So: just as today wealthy people seek to avoid paying taxes by scurrying off to "tax havens", etc. our Medieval Ancestors were just as crafty and resorted to all sorts of dodges to eliminate the automatic father-to-son succession. It is impossible within the limits of this little feature to expand upon the stratagems employed. It must be accepted that laws were passed eventually declaring that all inherited property was deemed to be subject to all Feudal Dues and Services unless the persons involved could prove otherwise. In legal circles such possessions as managed to escape these liabilities was described as having been acquired "by conquest" and the concept of "succession by conquest" still prevailed in Scotland until 1874. It would be too involved to explain how a word signifying "conflict" became confused with "ownership". Note: in Modern French, "Conquêt" describes property held jointly by husband and wife. A corresponding term in Scots Law was "conquest of marriage" and referred to acquisitions provided for in a formal matrimonial contract.

Hence the most credible explanation is that "Conquest" is a status name and may be included along with corresponding surnames such as "Freeland", "Heritage", "Tennent" etc. However without access to records and documents of Title it is no longer possible to relate the surnames to the properties involved.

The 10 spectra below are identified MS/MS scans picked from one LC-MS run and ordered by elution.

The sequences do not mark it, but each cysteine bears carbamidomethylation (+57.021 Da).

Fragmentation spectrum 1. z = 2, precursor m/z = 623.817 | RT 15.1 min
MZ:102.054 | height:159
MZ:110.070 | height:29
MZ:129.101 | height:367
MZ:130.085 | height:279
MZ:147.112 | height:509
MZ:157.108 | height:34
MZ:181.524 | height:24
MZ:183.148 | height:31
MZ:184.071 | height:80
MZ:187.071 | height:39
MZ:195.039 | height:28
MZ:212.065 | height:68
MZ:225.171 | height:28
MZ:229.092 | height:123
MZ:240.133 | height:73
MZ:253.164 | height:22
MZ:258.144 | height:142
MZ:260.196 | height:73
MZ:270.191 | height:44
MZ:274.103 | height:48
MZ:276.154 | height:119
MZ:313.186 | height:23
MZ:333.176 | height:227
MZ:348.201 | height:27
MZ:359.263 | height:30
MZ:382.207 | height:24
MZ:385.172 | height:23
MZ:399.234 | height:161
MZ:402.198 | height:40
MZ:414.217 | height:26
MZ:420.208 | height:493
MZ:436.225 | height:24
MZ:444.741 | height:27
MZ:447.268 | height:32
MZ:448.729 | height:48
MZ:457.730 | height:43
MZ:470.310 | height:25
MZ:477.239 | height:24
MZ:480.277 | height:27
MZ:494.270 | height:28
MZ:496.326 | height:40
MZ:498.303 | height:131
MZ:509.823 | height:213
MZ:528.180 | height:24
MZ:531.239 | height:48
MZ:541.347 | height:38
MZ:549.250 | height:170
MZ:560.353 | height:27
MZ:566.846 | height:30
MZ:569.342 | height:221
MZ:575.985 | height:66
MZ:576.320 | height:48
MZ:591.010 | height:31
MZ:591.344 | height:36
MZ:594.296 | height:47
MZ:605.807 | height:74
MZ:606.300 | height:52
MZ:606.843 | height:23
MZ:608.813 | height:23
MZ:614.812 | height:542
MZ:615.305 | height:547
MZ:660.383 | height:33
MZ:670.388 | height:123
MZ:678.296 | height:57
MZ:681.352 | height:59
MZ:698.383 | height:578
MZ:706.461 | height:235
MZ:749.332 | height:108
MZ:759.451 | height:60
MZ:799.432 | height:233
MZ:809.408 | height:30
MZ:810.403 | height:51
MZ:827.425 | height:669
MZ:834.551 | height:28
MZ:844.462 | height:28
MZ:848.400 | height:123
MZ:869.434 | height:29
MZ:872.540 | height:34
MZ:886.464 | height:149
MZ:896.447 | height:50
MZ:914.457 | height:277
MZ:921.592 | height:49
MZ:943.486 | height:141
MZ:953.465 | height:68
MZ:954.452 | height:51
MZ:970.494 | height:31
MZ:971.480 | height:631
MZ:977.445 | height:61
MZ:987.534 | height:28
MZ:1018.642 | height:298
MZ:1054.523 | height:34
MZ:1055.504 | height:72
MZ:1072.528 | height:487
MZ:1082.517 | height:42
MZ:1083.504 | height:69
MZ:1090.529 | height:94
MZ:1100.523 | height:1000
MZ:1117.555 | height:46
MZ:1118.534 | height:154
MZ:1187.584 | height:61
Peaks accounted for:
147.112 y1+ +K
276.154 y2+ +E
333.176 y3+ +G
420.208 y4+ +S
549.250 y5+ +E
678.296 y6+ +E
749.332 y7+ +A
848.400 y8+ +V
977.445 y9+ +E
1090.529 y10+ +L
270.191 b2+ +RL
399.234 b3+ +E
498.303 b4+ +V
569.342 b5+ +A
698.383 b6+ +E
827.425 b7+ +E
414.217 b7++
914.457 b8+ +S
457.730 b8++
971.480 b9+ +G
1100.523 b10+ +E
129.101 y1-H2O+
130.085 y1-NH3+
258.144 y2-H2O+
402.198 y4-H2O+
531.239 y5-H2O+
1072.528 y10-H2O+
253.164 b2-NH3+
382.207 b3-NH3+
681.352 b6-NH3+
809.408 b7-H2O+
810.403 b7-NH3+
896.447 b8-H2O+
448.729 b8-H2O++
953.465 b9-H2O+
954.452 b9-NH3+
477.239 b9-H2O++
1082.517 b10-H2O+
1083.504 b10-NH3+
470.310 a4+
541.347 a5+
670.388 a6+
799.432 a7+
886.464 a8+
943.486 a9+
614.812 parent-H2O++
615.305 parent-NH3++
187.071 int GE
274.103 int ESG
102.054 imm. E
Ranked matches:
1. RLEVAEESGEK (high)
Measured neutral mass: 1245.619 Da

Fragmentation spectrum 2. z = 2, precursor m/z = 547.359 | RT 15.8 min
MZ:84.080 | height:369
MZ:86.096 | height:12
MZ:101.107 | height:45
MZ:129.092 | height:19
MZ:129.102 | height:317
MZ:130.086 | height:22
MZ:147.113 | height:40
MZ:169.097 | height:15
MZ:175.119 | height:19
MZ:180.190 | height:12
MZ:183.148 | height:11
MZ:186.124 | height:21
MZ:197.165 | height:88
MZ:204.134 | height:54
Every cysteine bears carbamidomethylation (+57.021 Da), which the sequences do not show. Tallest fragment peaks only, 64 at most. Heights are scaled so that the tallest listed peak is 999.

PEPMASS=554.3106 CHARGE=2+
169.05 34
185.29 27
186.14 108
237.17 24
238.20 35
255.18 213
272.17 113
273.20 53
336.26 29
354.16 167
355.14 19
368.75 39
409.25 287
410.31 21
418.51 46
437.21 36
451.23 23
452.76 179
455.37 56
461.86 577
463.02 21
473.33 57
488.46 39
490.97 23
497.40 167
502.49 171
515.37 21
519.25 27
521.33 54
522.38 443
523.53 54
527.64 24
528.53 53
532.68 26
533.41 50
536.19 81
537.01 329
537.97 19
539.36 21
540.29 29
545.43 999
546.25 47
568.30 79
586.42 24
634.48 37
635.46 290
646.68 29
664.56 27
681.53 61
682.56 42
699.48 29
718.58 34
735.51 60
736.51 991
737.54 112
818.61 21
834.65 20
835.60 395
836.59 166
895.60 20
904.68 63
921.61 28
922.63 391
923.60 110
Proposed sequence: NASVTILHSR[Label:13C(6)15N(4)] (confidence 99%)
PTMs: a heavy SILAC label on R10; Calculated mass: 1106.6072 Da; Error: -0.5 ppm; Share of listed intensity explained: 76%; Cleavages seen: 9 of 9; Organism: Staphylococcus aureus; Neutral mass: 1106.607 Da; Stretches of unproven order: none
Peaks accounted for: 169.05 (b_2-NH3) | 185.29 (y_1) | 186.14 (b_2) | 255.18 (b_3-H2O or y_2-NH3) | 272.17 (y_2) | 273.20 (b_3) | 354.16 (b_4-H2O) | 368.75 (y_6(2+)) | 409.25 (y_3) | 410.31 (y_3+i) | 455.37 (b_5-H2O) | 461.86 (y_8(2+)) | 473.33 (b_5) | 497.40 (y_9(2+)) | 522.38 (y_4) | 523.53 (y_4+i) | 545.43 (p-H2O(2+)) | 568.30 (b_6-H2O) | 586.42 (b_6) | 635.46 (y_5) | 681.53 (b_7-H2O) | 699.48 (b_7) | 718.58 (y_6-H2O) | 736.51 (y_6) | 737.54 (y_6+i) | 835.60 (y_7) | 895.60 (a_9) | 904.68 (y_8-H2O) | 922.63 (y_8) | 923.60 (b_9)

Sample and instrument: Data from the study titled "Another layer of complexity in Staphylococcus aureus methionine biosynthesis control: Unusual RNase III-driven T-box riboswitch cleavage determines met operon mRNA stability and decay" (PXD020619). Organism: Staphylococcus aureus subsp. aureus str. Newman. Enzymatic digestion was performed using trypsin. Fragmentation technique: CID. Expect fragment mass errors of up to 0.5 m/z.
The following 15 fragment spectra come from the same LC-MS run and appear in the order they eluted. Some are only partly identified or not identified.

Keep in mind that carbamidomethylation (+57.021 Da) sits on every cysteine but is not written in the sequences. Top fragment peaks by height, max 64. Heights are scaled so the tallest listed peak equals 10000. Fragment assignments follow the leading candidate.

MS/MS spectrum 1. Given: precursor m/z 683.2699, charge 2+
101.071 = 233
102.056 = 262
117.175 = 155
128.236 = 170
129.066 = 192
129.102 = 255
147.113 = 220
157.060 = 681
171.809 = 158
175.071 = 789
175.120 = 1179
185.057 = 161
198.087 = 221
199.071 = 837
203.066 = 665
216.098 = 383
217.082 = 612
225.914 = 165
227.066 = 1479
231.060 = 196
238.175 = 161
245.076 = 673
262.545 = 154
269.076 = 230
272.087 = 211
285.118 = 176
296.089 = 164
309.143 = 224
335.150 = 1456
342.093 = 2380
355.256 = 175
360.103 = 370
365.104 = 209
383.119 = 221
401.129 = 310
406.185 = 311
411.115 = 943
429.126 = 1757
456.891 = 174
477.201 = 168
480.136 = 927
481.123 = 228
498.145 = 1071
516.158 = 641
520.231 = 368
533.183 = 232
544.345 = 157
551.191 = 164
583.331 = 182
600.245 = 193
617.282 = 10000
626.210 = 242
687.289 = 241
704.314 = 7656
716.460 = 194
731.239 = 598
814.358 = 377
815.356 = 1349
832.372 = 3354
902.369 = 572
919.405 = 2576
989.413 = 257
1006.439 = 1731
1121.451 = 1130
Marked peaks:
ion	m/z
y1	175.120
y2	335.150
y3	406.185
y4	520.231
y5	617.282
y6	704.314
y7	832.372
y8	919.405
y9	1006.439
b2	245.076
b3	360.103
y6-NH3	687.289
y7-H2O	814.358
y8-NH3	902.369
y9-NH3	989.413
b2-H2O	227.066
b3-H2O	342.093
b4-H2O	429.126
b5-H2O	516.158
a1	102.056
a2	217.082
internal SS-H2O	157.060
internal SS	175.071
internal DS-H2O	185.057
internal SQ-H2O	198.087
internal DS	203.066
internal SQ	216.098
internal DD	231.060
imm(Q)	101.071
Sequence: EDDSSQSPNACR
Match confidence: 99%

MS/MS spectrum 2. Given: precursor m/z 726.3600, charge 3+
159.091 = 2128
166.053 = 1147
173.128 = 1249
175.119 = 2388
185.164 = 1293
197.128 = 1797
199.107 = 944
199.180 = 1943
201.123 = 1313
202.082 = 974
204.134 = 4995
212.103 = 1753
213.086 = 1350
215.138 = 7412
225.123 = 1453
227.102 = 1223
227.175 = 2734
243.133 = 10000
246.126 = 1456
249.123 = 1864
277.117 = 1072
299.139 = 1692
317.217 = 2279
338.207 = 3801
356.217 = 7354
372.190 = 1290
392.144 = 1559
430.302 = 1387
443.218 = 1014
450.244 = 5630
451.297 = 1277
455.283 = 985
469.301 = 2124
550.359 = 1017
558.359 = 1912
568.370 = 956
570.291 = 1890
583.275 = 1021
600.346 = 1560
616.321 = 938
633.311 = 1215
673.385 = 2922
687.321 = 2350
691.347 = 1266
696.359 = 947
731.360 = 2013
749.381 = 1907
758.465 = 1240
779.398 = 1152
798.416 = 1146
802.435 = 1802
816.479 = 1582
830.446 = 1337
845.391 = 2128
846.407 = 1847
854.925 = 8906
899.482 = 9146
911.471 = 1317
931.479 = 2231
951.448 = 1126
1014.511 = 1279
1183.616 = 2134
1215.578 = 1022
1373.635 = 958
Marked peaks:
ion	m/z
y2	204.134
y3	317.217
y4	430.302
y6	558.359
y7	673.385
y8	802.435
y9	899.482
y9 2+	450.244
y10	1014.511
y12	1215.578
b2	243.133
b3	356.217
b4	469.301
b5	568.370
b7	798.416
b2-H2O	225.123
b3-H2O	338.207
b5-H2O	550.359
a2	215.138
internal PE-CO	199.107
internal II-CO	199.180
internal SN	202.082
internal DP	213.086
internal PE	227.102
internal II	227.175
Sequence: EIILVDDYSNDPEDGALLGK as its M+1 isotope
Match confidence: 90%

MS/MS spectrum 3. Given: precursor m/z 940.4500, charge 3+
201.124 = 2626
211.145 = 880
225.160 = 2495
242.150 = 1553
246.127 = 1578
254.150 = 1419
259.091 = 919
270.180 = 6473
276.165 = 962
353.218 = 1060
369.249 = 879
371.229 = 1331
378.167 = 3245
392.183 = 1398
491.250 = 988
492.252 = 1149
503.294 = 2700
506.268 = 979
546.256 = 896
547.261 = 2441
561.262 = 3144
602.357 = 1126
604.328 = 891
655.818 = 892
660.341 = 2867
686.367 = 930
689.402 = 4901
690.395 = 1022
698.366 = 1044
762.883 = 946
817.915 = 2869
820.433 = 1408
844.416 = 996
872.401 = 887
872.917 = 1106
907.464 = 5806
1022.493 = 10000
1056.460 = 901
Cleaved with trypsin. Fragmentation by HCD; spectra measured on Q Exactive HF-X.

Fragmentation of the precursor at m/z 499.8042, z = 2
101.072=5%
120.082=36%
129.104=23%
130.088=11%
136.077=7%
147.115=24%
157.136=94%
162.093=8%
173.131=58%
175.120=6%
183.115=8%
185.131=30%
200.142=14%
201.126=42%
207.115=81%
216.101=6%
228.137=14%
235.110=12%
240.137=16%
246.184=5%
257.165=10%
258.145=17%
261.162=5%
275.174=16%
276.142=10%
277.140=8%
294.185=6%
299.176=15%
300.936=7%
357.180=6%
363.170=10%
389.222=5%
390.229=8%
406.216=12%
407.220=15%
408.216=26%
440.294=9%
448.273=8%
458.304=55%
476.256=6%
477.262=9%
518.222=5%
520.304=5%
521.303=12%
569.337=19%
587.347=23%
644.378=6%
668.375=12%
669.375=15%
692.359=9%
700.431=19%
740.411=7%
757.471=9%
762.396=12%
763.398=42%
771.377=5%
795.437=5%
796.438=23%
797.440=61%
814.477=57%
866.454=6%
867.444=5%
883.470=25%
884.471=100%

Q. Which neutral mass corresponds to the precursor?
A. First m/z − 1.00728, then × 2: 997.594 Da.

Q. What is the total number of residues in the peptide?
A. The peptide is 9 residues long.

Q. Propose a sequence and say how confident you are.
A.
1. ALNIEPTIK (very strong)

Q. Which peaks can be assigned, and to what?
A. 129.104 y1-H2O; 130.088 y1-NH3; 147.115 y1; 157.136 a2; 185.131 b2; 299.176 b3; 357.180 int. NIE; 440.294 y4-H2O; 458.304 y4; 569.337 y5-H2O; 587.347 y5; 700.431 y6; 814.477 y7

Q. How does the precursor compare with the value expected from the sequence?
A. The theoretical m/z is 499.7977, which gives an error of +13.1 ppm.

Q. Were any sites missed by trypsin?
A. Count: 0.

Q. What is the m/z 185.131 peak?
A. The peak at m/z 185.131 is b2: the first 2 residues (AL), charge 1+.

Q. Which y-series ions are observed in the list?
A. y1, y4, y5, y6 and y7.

Exactly the same must prevail with "Conquest" although some inspired guesswork might be ventured. The name is first associated with a place in Bedfordshire (1223) which was listed in Domesday (1086) as "Houstone" then later as "Hocton" (1202). Then in the Records for Berkshire a "Geoffrey Conquest" appears. Meanwhile Edward I (1272-1307) was becoming concerned that many land-owners were appropriating Privileges attached to land without Royal Authority. So in 1274 he sent out Commissioners to investigate. They were deeply resented by the land-owners affected and of whom a certain John Conquest might have been one. The hostility generated forced the king to amend the law which he promulgated at Gloucester in 1290. This might (only "might") account then for the inclusions of a "John Conquest" in the Records of that City in 1298. He could, presumable, have argued his case with success because a Record of Land Holdings in 1316 refers for the first time to "Houghton Conquest" in Bedfordshire. (c.f. "Burton Latimer" and "Stoke Mandeville" for similar family taggings).

Although the Local Directories muster about a dozen entries. a large number list none at all. It is a fairly uncommon name. There is a slight concentration around Peterborough, and, as expected, about 15 in the London Area. Even Bedford mentions only two!

Unfortunately the only "personality" bearing the name, George Conquest (1837-1901) is misleading. He was a popular pantomime actor/manager in his day and invented many "effects" - especially the "invisible" wires to simulate flying across the stage. However his real name was "Oliver" and "Conquest" was adopted for professional purposes.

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From "The Peak Advertiser", 22nd March 1999.